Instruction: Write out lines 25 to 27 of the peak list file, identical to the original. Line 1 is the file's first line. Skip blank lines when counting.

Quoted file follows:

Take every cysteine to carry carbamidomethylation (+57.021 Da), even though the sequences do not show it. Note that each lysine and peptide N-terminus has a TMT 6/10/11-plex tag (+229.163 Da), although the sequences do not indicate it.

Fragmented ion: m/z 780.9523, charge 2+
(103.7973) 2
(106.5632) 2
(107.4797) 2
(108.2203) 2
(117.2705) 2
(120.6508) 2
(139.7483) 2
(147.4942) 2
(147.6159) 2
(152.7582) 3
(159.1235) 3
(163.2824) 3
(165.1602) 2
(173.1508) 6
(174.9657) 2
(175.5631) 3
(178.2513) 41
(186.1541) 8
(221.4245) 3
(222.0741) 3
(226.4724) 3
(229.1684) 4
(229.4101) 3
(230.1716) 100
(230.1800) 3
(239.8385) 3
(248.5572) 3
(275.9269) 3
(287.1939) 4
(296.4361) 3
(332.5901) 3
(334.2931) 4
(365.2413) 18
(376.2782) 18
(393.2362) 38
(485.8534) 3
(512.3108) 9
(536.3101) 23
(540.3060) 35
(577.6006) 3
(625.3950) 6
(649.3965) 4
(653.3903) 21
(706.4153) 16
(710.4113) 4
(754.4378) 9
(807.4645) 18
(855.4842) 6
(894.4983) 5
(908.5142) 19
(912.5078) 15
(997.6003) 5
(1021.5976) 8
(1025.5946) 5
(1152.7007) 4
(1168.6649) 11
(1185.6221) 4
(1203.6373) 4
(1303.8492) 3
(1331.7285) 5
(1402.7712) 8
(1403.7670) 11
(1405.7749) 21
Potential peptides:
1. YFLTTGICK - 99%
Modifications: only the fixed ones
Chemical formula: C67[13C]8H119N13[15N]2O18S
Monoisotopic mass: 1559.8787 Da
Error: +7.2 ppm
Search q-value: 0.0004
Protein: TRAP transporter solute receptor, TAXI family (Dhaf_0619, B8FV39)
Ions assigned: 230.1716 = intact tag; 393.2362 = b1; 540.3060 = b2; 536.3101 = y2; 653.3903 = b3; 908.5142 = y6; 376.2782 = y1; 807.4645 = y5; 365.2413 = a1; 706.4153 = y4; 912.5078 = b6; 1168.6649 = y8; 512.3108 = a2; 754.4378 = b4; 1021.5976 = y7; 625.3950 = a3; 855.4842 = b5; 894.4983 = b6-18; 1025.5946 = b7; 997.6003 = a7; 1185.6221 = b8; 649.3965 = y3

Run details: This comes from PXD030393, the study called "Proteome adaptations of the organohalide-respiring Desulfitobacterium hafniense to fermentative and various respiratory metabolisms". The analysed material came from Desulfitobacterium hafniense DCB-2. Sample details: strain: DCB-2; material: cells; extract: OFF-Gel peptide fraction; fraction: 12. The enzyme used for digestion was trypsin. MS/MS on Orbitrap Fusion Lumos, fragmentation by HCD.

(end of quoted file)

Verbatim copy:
(229.4101) 3
(230.1716) 100
(230.1800) 3